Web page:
Sony reveals ‘PlayStation 4 Pro’ capable of 4K and HDR gaming; Microsoft responds that Scorpio’s power advantage will be “obvious”
Sony has revealed their PlayStation 4 Pro, after months of speculation. It’s a beefier, more powerful PS4. I’ve already pre-ordered mine. At the same time, Microsoft has already lobbed bombs at Sony’s next iteration, saying that the power advantage of the new XB1 iteration will be “obvious” — I will preorder that, as well.
The console that was being referred to as the PlayStation 4 Neo, has been formally unveiled by Sony at its ongoing event and will be known as the PlayStation 4 Pro.
Sony has revealed that it has worked on improving the internal hardware of the PlayStation 4 Pro in order to support high-resolution output for modern TVs. It intends to bring new gaming experiences to gamers with 4K and HDR output. Existing PS4 consoles will also be getting support for HDR with an upcoming software update.
The PlayStation 4 Pro has an improved processor and graphics chip that will enable the console to pump out eight million pixels worth of such experiences. The console will come with a 1 TB HDD standard. Even though the output will be updated to 4K, only a handful of games will initially support the resolution natively. Game makers are expected to release updates to bring in support for 4K in the coming months.
Some of these games include Spiderman, Call of Duty: Infinite Warfare, Call of Duty 4: Modern Warfare Remastered and Call of Duty: Black Ops III. Gamers with 1080p screens will also benefit from the upgraded internal hardware of the PlayStation 4 Pro as they will notice higher frame rates and high fidelity graphics.
Sony will begin selling the PlayStation 4 Pro for the same price as that of the original PlayStation 4 at launch, which was $399 for the US and €399 in Europe. The console will be available starting November 10 in major markets.
Albert Penello seems sanguine about Sony’s long-awaited unveiling of the PlayStation 4 Pro (formerly known by its in-development codename, “Neo”).
“I feel pretty good about the decisions we’ve made,” said Penello, who serves as senior director of product management and planning at Xbox, in a phone interview with Polygon today. In this, Penello is referring to Microsoft’s announcement in June of its own “mid-generation” console upgrade, currently referred to as “Project Scorpio,” but he’s also referencing both Microsoft’s and Sony’s more entry-level options. “I feel good about what we’ve done with the Xbox One S,” Penello said. “Both we and Sony are investing in 4K as the future of the console space, and we have a history of adding features to our hardware.”
Penello pointed out that the Xbox One S is a more feature-complete system in some ways than even the just-announced PlayStation 4 Pro, to say nothing of the PlayStation 4 Slim that Sony also officially announced today. Other prominent Xbox employees expressed similar opinions on Twitter, including Aaron Greenberg, head of games marketing.
“I FEEL PRETTY GOOD ABOUT THE DECISIONS WE’VE MADE”
Xbox representatives were quick to point out the absence of a 4K Ultra HD Blu-ray drive in the PlayStation 4 Pro. When pressed about the inclusion of a UHD Blu-ray drive in Scorpio, Penello said the console would have one, though a Microsoft spokesperson clarified that it is the company’s “intention to deliver it.”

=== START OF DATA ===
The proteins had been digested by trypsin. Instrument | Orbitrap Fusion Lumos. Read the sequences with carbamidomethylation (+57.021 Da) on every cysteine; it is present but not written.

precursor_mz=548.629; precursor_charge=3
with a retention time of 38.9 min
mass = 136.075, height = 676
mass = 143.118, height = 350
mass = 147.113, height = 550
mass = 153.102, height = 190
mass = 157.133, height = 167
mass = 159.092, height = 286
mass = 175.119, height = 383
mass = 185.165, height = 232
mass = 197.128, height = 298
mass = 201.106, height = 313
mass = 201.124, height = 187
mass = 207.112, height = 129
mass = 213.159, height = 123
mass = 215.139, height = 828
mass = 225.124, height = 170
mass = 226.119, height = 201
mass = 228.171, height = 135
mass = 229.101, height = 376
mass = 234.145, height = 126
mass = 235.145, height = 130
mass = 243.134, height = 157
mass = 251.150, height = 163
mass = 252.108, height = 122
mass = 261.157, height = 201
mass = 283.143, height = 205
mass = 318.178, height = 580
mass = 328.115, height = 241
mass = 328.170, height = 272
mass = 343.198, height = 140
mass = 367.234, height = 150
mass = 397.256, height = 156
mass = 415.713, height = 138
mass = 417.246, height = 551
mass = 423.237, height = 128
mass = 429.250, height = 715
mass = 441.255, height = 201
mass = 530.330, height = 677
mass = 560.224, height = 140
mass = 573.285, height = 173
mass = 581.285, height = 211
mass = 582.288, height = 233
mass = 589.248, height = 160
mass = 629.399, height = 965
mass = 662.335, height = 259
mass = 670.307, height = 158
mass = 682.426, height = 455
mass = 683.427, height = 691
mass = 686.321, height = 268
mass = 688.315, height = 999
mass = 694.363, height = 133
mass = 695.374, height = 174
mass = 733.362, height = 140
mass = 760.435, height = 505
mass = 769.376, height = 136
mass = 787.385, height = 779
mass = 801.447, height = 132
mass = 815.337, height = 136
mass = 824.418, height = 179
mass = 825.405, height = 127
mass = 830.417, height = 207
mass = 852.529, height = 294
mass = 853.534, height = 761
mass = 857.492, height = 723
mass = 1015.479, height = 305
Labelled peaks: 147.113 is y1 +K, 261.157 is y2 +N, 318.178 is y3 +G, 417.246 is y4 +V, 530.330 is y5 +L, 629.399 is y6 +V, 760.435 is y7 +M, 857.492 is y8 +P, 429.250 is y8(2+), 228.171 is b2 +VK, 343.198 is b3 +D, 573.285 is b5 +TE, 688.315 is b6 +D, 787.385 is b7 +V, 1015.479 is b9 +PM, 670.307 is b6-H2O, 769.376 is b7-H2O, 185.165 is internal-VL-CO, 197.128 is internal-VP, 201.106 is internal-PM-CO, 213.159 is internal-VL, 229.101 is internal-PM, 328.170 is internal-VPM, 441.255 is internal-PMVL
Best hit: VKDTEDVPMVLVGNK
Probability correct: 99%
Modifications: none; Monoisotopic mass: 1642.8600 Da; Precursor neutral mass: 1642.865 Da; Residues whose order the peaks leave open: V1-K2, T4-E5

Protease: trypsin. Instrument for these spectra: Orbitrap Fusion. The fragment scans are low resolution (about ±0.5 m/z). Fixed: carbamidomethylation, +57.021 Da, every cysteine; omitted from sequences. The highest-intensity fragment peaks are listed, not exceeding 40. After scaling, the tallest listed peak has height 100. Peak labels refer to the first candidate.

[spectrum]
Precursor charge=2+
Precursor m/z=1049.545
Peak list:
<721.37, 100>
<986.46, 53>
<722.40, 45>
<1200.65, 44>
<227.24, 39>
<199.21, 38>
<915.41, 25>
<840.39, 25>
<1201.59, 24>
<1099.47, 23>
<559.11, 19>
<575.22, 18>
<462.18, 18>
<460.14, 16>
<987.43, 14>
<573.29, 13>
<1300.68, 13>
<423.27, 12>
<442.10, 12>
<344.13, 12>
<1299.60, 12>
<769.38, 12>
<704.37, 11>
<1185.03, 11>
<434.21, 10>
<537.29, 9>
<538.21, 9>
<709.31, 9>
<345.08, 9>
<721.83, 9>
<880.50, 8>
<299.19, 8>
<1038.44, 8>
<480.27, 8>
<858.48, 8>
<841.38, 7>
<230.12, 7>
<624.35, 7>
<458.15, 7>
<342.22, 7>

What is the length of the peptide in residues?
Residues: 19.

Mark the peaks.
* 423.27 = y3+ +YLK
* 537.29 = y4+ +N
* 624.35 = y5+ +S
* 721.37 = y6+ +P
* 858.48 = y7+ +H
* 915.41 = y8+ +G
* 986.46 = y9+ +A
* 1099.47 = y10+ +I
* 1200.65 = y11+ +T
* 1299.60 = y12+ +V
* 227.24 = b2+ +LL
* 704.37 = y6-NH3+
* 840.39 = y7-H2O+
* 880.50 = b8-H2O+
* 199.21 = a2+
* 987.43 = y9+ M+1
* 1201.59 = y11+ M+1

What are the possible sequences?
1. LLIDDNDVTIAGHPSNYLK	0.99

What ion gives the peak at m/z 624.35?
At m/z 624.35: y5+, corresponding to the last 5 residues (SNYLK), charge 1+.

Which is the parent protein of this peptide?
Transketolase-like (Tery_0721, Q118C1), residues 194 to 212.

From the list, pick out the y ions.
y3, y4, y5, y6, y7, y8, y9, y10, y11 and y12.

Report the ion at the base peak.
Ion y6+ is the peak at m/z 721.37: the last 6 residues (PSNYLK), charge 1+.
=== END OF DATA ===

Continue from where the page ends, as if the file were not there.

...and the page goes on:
One of the bigger surprises at today’s Sony presser was the company’s assertion that it would release a firmware update adding “HDR compatibility” to all existing PS4 consoles, going back to the platform’s launch in November 2013. When asked if Microsoft would be able to offer a similar patch to customers who own an Xbox One but not an Xbox One S — which Microsoft introduced in part because of its addition of both 4K and HDR support — Penello was non-committal, saying, “Until I know more about how they’re doing it, I can’t speak to whether or not we can offer something similar.”
Current UHD 4k industry standards require an HDMI 2.0a connection with HDCP 2.2 enabled to support HDR10 and Dolby Vision, the competing HDR standards in North America. Both the PlayStation 4 and Xbox One launched in 2013 with HDMI 1.4 support, which offers some support for expanded color gamuts, one component of the current HDR standards. HDMI 2.0a requires specific hardware to support HDR requirements, and while some devices can be upgraded from HDMI 2.0 to 2.0a, it’s unclear if this is the case with the PS4’s HDMI 1.4 output.
With Sony’s announcement of a November 10 release this fall and a price tag of $399, eyes are now on Microsoft to announce more about Scorpio. Penello wouldn’t speak to price, explaining in part that these things are still being determined. “We know it’s important to deliver an experience that demonstrates the power gap between [the PS4 Pro and Scorpio] at a price that makes sense to console gamers,” he said.
Penello was confident that Microsoft’s upcoming console will convincingly eclipse Sony’s upgraded hardware. While Sony did not discuss hardware specifications on stage during their press conference, a press release from the company confirmed earlier reports putting the PS4 Pro’s GPU at 4.2 teraflops of computing power.
This means Scorpio — which Microsoft has said will feature a GPU clocked at 6 teraflops — will be approximately 43 percent more powerful on paper than Sony’s system. “The performance delta will be obvious,” said Penello. Other information about Scorpio remains unknown; Microsoft has touted the system’s increased memory bandwidth, for example, but hasn’t yet clarified whether the system will have more RAM than the existing Xbox One and Xbox One S.